Felix played barre chords that rang through in a choppy manner that got you moving foot to foot. It rumbled and rang out whereas the bass rumbled deep and steady. Sounding like nu-metal distorted and slow, the sound worked in the favour of style no doubt. The muddy, nasty, playing speed up and slowed, altering pace fractionally but melded in favourable ways. Yellow one second, turning a sick green the next, it wrapped you up and pulled you in.

Pat’s drumming kept a hectic and steady pace. It added to the yellow but threw in orange and red as the snare and toms came in. The snare was looser and the sound carried prominently even through the intense crashing of both ride and crash cymbals. The snare created another level of thrashing to the pieces.

Anna, who joined Bug Bites for their last song, took over playing bass and fell immediately into place with the rest of the members. The newest member did not miss a beat and seemed a little off-put at first but got through it smiling.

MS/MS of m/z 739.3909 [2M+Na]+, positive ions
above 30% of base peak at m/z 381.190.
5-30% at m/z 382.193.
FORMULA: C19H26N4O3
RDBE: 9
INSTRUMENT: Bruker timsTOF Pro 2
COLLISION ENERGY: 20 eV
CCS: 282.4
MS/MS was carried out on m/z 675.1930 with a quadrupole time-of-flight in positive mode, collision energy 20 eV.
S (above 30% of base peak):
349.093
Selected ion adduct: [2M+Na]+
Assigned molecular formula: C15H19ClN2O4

Ottawa’s Thrill playing at Black Squirrel Books. Photo by Ev Osmanovic

The Thrill, Ottawa’s own psychedelic—near surf—punk, took to the floor and ripped right into it. The trio doesn’t fail to kick in your eardrums and create the most distinguishable muddle of noise you will hear.

The guitar playing is abrasive but evens itself out on par with the bass and drums as the songs progress. The chords ring out only to turn into intricate solo components. The chords turn into these vivid neon blues and the solo’s burn yellow and green. The solo work was mindblowing and something that blew people away.

The bass rumbles deep and muddy and sets the pace and patterns for the guitar, leaving terra cotta and burnt orange within the soundscape. The bassline strings everything together in a messy fashion that allowed the higher notes to poke through with more grace. Had the bassline been more pronounced and complex, the same effect would not have been achieved. Fingers wiggled for those nasty and weighted guitar riffs.